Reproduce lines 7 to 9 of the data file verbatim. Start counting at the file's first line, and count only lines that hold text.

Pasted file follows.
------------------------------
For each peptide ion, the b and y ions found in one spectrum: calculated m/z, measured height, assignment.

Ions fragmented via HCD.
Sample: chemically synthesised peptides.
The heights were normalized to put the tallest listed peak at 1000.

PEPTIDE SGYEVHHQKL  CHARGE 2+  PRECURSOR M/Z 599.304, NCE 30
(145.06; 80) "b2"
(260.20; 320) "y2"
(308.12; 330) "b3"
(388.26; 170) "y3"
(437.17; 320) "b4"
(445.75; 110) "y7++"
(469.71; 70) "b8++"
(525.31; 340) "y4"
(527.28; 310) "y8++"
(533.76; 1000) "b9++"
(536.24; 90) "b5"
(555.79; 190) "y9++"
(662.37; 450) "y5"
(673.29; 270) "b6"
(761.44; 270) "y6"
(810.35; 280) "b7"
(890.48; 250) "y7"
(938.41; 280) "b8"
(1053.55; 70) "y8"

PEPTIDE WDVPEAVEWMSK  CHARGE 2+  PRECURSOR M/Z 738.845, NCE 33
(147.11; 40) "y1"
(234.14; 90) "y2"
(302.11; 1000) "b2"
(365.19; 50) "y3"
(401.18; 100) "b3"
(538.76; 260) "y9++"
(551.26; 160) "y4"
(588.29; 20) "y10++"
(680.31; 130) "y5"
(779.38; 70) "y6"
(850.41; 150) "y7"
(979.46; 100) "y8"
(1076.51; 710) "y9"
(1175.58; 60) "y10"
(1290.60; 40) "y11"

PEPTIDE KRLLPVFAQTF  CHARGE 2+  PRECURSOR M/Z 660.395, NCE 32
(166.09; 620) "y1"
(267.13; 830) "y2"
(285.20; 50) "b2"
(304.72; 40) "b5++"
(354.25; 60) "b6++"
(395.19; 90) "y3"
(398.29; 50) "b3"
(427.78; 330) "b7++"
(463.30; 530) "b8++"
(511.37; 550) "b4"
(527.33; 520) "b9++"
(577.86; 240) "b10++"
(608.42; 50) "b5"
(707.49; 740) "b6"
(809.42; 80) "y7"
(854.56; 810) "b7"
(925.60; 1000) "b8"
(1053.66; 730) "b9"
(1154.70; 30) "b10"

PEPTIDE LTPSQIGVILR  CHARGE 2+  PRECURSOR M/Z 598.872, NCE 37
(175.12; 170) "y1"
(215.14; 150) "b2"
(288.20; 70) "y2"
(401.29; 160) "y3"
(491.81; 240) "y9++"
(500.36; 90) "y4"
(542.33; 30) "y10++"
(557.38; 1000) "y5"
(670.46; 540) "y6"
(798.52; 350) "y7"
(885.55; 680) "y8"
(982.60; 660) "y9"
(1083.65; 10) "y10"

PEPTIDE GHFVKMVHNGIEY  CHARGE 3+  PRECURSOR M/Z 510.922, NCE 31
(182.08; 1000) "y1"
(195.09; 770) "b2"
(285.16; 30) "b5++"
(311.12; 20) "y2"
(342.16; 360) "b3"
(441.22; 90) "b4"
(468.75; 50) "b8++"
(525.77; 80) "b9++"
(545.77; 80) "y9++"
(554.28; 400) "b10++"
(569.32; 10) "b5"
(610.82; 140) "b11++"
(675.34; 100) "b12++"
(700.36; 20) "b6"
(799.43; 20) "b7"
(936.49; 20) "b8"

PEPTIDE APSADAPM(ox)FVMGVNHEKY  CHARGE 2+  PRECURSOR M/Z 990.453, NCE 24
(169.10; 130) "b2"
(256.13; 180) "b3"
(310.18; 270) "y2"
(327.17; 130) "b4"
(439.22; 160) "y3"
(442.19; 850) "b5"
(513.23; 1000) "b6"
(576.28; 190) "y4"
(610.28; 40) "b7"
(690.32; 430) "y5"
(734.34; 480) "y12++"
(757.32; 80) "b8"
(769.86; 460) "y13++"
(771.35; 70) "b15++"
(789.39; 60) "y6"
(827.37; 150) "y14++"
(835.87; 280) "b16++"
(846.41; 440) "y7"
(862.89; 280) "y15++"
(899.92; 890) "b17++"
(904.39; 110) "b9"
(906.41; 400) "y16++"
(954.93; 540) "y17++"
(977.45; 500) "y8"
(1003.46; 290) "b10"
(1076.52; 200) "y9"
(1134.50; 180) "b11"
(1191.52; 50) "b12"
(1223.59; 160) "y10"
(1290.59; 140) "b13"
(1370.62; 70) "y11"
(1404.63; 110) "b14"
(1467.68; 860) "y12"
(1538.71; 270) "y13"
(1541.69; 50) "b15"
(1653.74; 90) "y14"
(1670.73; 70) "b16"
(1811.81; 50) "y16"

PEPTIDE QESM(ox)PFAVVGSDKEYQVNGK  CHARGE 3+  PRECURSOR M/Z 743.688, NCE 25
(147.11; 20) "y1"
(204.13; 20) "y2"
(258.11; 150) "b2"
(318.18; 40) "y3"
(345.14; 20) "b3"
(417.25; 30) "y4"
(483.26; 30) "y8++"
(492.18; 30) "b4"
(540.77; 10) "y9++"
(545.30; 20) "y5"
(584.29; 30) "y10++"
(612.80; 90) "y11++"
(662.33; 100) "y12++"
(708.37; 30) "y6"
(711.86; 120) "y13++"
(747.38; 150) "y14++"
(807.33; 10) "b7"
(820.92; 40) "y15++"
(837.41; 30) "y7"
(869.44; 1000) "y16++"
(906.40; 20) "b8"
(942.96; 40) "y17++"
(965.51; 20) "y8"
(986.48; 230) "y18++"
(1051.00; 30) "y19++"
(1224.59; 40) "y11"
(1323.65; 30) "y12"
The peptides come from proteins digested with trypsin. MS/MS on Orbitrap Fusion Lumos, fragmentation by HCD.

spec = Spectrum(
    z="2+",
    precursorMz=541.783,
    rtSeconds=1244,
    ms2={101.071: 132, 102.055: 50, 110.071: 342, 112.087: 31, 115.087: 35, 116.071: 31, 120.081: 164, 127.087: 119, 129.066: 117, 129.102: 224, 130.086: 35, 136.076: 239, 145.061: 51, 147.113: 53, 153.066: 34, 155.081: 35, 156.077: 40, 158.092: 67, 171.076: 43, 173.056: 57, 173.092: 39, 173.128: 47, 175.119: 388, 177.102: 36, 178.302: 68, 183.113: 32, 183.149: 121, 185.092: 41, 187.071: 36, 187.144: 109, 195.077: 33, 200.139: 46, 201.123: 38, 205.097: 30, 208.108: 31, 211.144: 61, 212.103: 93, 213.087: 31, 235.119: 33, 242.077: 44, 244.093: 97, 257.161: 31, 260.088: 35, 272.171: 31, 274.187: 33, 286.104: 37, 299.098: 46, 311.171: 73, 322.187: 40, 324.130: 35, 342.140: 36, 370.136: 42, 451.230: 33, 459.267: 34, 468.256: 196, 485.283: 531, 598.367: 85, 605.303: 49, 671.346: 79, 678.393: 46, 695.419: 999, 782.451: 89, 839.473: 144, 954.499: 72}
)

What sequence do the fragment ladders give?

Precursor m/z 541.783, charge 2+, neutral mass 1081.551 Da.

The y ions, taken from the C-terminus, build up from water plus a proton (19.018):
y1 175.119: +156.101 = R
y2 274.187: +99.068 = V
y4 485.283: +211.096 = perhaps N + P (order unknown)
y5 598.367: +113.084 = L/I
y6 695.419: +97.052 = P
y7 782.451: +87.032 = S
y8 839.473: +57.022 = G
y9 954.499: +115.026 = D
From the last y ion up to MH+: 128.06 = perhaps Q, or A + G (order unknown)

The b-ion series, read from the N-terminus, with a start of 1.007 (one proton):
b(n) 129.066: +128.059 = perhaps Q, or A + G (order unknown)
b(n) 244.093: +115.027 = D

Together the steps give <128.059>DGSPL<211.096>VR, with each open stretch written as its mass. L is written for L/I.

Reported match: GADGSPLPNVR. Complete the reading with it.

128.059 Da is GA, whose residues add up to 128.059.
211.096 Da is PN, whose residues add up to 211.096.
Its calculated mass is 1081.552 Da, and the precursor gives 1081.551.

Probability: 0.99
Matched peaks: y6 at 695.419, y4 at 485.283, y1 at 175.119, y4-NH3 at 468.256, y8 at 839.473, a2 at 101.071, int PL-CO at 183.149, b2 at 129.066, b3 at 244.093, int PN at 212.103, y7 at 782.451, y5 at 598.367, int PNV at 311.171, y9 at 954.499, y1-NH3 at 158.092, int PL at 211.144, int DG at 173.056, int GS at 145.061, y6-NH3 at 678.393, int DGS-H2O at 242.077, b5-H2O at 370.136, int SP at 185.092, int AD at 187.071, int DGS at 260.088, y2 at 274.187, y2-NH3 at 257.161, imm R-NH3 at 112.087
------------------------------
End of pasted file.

(260.20; 320) "y2"
(308.12; 330) "b3"
(388.26; 170) "y3"